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Politics / Issues
What you need to know about the 2020 elections across the greater Tampa Bay region.

Days After Presidential Election, Anxious Floridians Await Results

A man wearing a flag-themed body stocking waves from a car as hundreds of vehicles gather at Tropical Park ahead of a car caravan in support of President Donald Trump, in Miami, Sunday, Nov. 1, 2020.(AP Photo/Rebecca Blackwell)
A man wearing a flag-themed body stocking waves from a car as hundreds of vehicles gather at Tropical Park ahead of a car caravan in support of President Donald Trump, in Miami, Sunday, Nov. 1, 2020.(AP Photo/Rebecca Blackwell)

Florida's vote count was clear-cut, but that's not the case in other part of the country.

Two days after Election Day, the results of the presidential race are still unclear. Several states are still counting votes as an anxious nation looks on. While Florida’s election went off without the problems that have plagued the state in the past, Floridians are casting a glance out at states that are still in progress, and holding their breath, too.

“I think this is a really stressful time and what happens in the next 48 hours is going to determine basically, the future,” said Nicholas Jensen, a Leon county resident. He was drawn to the polls Tuesday by his dislike of President Donald Trump.

"Trump has done everything to convince people that they can't vote or shouldn't vote or their vote doesn't matter. And if he doesn't want us to have power, then we should take [him] down because he is a bad, very evil person,” said Jensen.

This wasn’t Jensen's first-time voting, but it was for Artis Lewis, who cast a ballot for similar reasons.

“It’s important for me to get out to vote because for people in my community, we feel like our voice is not heard,” he said. “I wanted to vote to make sure that my peers around me, people growing up under me, and family members all know how important is to vote. If I'm out voting, [then] you should be voting to.”

In Florida, mail-in voting has long been popular, especially with Republicans, but this year saw a reversal as Democrats sent their votes in by mail and a greater number of Republicans cast their ballots Election Day. Those voting on Election Day largely had the same concerns: fear about their vote not counting and worries about whether absentee ballots would be secure.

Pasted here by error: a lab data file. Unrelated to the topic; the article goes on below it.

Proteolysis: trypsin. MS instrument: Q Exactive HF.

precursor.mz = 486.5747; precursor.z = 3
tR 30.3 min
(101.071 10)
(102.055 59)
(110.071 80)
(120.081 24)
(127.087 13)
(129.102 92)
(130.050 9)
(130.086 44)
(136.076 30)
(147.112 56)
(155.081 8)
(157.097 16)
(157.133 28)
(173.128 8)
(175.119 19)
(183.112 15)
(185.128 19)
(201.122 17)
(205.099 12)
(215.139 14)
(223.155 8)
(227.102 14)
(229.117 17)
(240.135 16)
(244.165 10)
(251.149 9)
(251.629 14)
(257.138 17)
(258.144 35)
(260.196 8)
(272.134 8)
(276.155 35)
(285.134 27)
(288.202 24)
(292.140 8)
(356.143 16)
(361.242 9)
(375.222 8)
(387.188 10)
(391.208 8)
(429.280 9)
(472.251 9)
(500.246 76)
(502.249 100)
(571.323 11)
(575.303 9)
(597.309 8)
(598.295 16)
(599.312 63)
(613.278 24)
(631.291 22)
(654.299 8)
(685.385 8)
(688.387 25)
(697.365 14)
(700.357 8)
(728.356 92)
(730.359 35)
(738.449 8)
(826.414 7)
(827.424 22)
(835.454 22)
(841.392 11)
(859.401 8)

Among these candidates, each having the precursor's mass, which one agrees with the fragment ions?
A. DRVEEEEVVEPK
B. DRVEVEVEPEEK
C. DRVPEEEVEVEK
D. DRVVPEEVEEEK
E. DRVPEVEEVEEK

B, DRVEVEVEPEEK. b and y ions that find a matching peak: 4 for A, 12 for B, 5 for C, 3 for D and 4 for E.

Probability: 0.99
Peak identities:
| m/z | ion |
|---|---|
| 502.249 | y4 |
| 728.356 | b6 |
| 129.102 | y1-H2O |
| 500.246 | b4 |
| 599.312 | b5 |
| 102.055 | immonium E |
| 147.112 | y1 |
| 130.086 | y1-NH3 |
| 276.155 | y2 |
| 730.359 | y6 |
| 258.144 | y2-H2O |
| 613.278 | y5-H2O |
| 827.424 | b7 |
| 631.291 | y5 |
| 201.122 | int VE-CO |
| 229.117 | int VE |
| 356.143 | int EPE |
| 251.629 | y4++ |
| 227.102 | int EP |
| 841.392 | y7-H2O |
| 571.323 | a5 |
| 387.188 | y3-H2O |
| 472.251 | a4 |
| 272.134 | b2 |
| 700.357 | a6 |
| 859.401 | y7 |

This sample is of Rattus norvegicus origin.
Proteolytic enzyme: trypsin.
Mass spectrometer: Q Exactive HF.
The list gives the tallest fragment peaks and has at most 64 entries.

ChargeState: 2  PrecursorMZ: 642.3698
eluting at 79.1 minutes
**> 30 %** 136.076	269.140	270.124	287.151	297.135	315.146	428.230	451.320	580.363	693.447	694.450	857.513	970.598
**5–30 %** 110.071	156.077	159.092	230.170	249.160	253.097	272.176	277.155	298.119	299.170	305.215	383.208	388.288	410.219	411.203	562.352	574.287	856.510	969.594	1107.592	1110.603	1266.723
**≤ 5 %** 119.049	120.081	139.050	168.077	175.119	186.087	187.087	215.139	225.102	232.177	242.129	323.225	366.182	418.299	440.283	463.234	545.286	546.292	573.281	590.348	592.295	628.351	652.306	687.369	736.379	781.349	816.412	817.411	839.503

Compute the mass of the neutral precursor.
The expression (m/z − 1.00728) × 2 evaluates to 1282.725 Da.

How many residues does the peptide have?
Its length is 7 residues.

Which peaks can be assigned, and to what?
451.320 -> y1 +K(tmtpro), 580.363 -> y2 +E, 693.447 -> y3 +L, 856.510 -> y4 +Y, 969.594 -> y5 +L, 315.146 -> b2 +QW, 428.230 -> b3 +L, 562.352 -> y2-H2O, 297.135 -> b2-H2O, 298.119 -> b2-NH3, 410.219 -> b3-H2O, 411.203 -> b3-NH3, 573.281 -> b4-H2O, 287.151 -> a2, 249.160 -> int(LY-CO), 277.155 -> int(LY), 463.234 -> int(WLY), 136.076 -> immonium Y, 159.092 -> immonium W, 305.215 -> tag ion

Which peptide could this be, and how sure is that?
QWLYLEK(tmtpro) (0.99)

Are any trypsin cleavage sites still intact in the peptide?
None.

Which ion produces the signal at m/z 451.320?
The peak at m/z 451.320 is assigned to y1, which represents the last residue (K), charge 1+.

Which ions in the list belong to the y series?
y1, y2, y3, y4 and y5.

“I love the rush of casting my vote on the last day that I can. It also gives me an excuse not to go to work. While I could have voted weeks ago, I like to give the last word and get my vote in on the day of elections. I also didn’t want to mail in my vote because it just doesn’t feel secure to me and I like doing things the old fashion way,” said Joseph Meyers.

It was a hard sell for South Florida native Cherone Thomas, who decided to wait until Election Day to vote, because the choice of candidates wasn’t appealing.

“I didn’t vote early because I had a lot of other things going on in my life but I knew I would vote at some point. Although I knew who I was going to vote for, I wasn’t too enthusiastic about voting. Luckily the line wasn’t too long to wait in and I did all of my research before voting,” said Thomas, who didn’t say who she voted for.

University of Florida professor Michael McDonald runs electproject.org, a website that tracks elections outcomes across the country. According to his data, nearly 160 million ballots were cast across the country during the General Election, with 66% voter turnout. That’s far higher than the 60% of registered voters who cast ballots in 2016. The outcome of the election in Pennsylvania, North Carolina, Georgia and Nevada remain unknown at the time of this story. These states will determine who will be the next President, and this time, instead of being the center of attention, Floridians will watch from the sidelines.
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